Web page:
Music making in the next few months

Hi blog readers. I’ve almost let April slip through my typing fingers when it comes to the blog. It’s been a busy month for us at A Street. We’re gearing up for our A Street Concert (click the link for information), Nick Dinnerstein played cello on our behalf at the YMCA on April 22nd, we’re signing up new students for the summer, AND getting ready for our summer music camp for children entering grades 1-3 at the Quincy YMCA, August 1-5 (call 617-479-8500 to sign up).

Nick very beautifully played music by JS Bach, Mark O'Connor, and others while children and adults listened

During the summer camp at the YMCA, campers will build basic instruments, learn to investigate different kinds of sounds, rhythms, and melodies, and learn the basics of making music with each other. We will also feature performances from A Street faculty members working at the camp on their own more advanced instruments (like guitar, brass, strings, and others) during the week. The foundation for the camp’s structure comes from “Ways of Listening: A curriculum for music and music making,” a thorough 30 lesson curriculum created 15 years ago by one of my professors at New England Conservatory and current mentor Warren Senders. Obviously I can’t do 30 lessons in a 1 week camp, but the curriculum is filled to the brim with great ideas for music making activities, ways to make instruments, and reflective activities that will lead campers to explore music making in an exciting way!

I met Warren in his class at NEC called Improvisation in General Music. I’m tempted to go off topic at this point and write an entire post based on the class and ways I’ve applied what I learned there, but I’ll just say that it was a great experience and leave it at that. He also teachers a class on instrument building in schools – focusing on types of instruments from around the world – and I asked him if he had any ideas for building instruments at camp. He responded by giving me this curriculum, the only payment being that I digitize it for him. I’ve very thankful for his help in building a great music camp.

The other aspect we’ll focus on at camp – beyond acquiring skills in teamwork, in visual art (instrument building), and in basic musicianship – are values inherent in musical traditions around the world. From the call-and-response patterns of African-American’s in America’s history, to the music and dances of native Hawaiians, to music that originally accompanied literature from the Greeks, the book of Psalms, and Beowulf, to modern protest songs, music has a strong connection to any society’s values. Due to the shortness of the camp, we wont focus intensely on any one society, but the music making we do with camp-made instruments will relate to common elements inherent in music from around the globe.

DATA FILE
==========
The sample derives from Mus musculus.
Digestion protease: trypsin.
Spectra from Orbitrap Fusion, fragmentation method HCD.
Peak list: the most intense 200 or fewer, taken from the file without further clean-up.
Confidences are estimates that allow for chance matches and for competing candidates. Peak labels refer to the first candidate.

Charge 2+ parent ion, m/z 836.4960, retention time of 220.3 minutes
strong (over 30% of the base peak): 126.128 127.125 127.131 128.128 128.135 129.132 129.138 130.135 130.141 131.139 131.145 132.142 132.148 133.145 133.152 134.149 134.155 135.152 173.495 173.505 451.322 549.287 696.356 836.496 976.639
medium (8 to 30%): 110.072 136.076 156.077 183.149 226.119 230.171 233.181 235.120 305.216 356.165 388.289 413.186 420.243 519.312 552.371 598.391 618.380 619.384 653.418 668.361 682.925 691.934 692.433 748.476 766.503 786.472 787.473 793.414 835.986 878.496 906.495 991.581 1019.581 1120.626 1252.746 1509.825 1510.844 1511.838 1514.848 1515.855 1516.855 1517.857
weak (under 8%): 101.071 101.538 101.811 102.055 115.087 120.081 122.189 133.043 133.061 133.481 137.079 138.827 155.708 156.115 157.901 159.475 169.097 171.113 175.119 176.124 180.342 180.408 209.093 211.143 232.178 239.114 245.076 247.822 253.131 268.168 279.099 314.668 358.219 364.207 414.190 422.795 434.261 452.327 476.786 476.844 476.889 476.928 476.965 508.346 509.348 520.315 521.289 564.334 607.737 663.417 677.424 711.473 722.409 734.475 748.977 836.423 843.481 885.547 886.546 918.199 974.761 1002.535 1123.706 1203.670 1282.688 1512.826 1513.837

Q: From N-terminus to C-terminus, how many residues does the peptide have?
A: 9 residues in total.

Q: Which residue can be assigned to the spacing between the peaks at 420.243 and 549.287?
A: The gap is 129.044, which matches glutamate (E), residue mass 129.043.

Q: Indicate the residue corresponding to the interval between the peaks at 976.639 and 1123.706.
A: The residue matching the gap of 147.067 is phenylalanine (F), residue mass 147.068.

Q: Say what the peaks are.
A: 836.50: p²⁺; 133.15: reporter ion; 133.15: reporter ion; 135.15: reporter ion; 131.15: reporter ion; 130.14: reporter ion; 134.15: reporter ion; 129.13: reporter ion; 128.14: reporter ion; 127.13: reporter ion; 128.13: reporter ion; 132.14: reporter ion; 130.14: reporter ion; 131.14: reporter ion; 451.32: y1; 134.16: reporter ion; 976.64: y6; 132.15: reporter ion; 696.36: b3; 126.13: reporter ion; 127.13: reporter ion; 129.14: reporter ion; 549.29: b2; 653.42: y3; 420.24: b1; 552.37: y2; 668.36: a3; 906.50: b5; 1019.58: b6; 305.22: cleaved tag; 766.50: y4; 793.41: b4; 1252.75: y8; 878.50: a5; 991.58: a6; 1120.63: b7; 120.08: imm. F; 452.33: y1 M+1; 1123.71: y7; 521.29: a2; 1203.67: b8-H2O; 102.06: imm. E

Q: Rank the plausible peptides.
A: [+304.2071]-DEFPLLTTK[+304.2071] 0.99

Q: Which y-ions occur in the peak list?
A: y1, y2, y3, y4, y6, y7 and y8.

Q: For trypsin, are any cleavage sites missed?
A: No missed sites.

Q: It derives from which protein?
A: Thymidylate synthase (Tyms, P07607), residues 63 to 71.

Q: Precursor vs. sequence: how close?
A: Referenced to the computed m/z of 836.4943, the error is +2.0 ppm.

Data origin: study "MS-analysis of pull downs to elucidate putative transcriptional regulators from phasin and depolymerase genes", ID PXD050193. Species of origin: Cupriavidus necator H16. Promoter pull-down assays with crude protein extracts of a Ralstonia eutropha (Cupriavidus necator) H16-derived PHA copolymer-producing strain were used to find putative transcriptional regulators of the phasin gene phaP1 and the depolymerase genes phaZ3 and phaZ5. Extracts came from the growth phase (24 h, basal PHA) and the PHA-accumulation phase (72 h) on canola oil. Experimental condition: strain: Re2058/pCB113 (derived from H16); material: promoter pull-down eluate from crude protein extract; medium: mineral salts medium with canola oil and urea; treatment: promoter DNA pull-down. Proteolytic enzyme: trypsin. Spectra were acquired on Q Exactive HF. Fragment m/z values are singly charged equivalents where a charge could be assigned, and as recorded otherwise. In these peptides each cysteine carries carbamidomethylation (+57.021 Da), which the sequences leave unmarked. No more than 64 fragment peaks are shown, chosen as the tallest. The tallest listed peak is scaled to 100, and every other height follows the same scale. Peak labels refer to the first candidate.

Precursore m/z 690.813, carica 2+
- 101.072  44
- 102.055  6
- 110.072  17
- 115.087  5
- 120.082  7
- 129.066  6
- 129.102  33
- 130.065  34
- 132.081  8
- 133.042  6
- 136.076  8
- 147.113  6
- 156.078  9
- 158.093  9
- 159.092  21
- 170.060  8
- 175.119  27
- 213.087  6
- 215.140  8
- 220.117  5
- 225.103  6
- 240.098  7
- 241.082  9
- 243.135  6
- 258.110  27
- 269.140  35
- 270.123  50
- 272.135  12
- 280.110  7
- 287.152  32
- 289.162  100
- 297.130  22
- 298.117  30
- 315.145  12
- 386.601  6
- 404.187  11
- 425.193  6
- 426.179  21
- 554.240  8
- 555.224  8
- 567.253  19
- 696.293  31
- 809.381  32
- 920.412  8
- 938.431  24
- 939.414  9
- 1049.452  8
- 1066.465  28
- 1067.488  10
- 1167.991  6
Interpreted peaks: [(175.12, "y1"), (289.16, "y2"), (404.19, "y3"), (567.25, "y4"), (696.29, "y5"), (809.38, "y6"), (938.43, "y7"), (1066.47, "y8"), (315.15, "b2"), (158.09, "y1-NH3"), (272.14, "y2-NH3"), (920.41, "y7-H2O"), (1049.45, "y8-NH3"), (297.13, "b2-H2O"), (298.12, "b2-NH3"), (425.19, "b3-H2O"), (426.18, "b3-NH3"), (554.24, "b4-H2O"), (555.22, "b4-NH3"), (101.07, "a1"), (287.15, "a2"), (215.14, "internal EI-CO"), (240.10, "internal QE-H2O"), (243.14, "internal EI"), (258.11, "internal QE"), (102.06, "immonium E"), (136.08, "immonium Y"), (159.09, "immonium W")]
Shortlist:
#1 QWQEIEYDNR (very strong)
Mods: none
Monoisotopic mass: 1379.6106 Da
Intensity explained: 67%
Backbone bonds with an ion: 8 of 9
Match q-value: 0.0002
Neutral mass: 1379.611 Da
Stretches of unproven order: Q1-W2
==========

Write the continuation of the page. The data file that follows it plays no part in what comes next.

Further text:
There are multiple reasons I can think of to organize the camp activities as I’ve mentioned above, and I’ll run through a few of them now:
1. Most campers will probably not have played an instrument before, and few or none will be proficient in any one instrument. Building and playing with simple instruments like rhythm sticks and three string harps (to name a couple) will encourage campers to explore what instruments are fundamentally (tools to make sound and music), and the most basic ways to start making music.
2. Using more complex instruments could result in some campers being left behind with regard to how quickly or slowly they take to the instruments.
3. Focusing on world music traditions will give campers an opportunity explore why we play music at all. Why play music? Why does some music sound the way it does?

If you have any questions about the camp, feel free to call me at 617-328-3600. If you have comments or suggestions please comment on the blog! Luckily it wont be so long until three more posts are up, one about May News and Events, one to review the upcoming concert, and one about two particular things I learned in Warren Senders’ class (I was inspired by what I wrote above). So please keep updated, and I’ll try not to let a month go by again before a post!


About Justin Stanley, Teaching-Artist
I'm a musician and educator based in Boston, MA.

4 Responses to Music making in the next few months

  1. Wish we could be there!, Best wishes for successful Summer 2011!
    ~~Friends at Allegro

  2. Pingback: Interlude – July News and Events « Astreetmusic's Blog

  3. Hephaestus says:

    I know Warren Senders!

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